Compensation Claims* Guide to Cancer Misdiagnosis / Failure to Diagnose Cancer
If you or a loved one have been misdiagnosed or have had an inordinate delay in the diagnosis of cancer, there may be a case for a malpractice compensation suit against an individual such as your GP, specialist or a combination of individual healthcare professionals and/or a corporate body such as a hospital or even a government agency.
Medical negligence claims for incorrect or late diagnoses of cancer are now becoming more commonplace.
This is partly due to greater public awareness and knowledge of early indicators of cancer symptoms, and therefore a oftentimes justifiable demand for restitution when healthcare professionals fail to act with the necessary alacrity. The much-publicised Susan Long case whose cancer was not detected sufficiently early for successful intervention has also had a significant impact.
Broadly speaking there are two common types of medical injury compensation actions with regard to cancer;
Cancer Misdiagnosisis when a patient is wrongly identified as having cancer and for instance an unnecessary procedure (e.g. removal of bowel) is performed. This can be due to a failure in clinical judgement or a systems error where patient files are mixed up for example. Where this can be proven to have occurred a medical negligence compensation or malpractice case can be taken by the patient (or in more limited circumstances in the event of the latter’s demise by the relatives/dependents if emotional or economic damage is occasioned).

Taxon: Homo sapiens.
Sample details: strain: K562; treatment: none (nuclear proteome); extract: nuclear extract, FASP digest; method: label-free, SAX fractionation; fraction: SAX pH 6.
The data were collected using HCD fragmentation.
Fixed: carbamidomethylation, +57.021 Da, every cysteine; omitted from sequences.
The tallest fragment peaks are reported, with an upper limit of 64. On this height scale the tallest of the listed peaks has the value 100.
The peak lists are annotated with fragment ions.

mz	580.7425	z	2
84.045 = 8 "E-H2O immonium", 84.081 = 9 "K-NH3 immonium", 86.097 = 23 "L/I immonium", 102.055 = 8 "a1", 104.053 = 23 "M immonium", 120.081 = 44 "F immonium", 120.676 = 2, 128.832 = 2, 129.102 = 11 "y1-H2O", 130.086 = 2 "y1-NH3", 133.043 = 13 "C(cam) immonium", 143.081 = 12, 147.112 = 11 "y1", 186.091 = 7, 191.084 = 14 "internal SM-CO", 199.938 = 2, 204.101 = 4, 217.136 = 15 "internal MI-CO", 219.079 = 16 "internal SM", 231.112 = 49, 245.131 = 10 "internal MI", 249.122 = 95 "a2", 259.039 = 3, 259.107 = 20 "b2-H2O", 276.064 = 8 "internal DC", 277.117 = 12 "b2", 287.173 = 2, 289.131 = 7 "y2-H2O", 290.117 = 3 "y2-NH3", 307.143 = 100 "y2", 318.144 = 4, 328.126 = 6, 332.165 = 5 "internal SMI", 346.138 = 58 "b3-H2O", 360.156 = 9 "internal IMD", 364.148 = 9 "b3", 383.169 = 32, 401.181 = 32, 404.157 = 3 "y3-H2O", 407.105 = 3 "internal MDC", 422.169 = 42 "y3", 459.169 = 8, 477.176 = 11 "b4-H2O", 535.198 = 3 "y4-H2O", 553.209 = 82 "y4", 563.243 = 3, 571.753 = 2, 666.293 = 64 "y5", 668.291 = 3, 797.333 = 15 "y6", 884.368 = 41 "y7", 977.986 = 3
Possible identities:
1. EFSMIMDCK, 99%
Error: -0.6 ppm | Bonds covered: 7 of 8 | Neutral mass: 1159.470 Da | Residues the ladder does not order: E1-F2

Failure to detect cancer is as it suggests, a failure to recognize cancer symptoms and/or to apply diagnostic tests within a reasonably expeditious timeframe. It should be noted that there is a significant burden of proof required to successfully establish that a medical professional was negligent in his/her duty in this regard.
In all cases, the more material evidence history available to the claimant’s legal team, the greater the likelihood of a successful outcome so it is important to keep records and notes where possible.
Process of Taking a Claim
It should be noted that the Injuries Board do not undertake medical negligence claims cases so you should contact and medical injury claims solicitor who is registered with the Law Society. The solicitor will assess the case (usually without cost obligation) and will advise if the case has merit and is worth proceeding with. In many cases the liable party (i.e. the insurers of the doctor or hospital) may settle a claim before it reaches a court of law although many contested cases still can have a successful financial outcome for the claimant.
Statute of Limitations
This refers to the period of time in which you must make your claim after the Date of Knowledge (this the date that you become aware of the incident of malpractice or negligence). This period is usually two years for medical claims cases but there are many exceptions to this, particularly in cases of misdiagnosis. Nevertheless you should contact a personal injury lawyer without delay even if your claims concerns events which occurred many years previously.
How much compensation is paid?
Successful claims for cancer misdiagnosis and failure to diagnose tend to result in very high awards, as there tends to be serious consequences to the afflicted parties which deserve high compensation. The amounts can run to several hundred thousand euro or above. Solicitor fees are generally claimed separately and directly from the opposing party.